Set in Philadelphia during the Great Depression, this middle-grade historical novel tells the story of a twelve-year-old boy and his best friend as they attempt to stop a wall from being built at Shibe Park, home of the Philadelphia Athletics, that would block the view of the baseball field from their rooftops.
In 1930s Philadelphia, twelve-year-old Jimmy Frank and his best friend Lola live across the street from Shibe Park, home of the Philadelphia Athletics baseball team. Their families and others on the street make extra money by selling tickets to bleachers on their flat rooftops, which have a perfect view of the field. However, falling ticket sales at the park prompt the manager and park owner to decide to build a wall that will block the view. Jimmy and Lola come up with a variety of ways to prevent the wall from being built, knowing that not only will they miss the view, but their families will be impacted from the loss of income. As Jimmy becomes more and more desperate to save their view, his dubious plans create a rift between him and Lola, and he must work to repair their friendship.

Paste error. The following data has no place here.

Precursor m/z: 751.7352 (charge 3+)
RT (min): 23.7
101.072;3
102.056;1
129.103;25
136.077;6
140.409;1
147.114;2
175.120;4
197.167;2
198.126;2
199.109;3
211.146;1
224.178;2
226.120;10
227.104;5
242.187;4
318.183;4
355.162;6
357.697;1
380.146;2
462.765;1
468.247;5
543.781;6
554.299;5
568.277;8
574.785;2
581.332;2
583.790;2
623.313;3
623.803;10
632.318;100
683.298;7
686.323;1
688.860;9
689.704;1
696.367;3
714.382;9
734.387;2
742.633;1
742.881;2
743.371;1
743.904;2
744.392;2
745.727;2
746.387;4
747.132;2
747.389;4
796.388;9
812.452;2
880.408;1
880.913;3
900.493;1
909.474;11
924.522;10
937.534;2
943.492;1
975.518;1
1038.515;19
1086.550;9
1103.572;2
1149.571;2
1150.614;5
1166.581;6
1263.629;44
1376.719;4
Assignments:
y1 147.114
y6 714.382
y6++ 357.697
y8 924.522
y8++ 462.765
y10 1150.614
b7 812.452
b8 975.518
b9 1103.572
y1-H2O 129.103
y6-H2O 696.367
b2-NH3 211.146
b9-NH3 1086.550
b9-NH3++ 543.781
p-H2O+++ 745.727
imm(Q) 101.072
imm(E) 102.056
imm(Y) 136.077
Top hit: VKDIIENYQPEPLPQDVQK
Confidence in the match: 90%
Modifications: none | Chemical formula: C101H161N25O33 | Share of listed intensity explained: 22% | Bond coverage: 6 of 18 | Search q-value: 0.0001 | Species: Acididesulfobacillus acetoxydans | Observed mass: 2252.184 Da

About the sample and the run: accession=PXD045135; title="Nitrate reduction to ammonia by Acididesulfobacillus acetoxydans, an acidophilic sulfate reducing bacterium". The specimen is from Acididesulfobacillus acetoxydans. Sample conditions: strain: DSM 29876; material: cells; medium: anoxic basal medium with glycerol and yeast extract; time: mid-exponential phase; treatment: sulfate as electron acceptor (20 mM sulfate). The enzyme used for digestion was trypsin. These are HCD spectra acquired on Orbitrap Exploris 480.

About the Author
Jennifer Robin Barr is the author of two how-to books for adults. Goodbye, Mr. Spalding is her debut middle-grade novel. She lives in Wayne, Pennsylvania. Visit her at jenniferrobinbarr.com.
*“(I)nformative, entertaining, nostalgic, and…humorous. Background information and primary source photos about Athletics personnel, Shibe Park, the bleacher community, and the Spalding Baseball Company help readers to better understand the story. This novel works well as a read-aloud and would be a great addition to the history curriculum.” School Library Connection, starred review
“This appealing historical middle-grade novel is perfect for fans of beloved baseball-centered novels like Linda Sue Park’s Keeping Score. Barr knows her baseball history and brings rich detail to mid-1930s Philadelphia…sports fanatics will eat up the appended material. A sweet debut about friendship and the love of the game.” — Booklist
“Barr carefully constructs a well-paced adventure…completely accessible to modern readers. All the characters…are well-developed…(and) (q)uotes from the 1934 Sporting News…further illuminate the actual events. Life lessons, baseball, and good friends; it's all here.” - Kirkus Reviews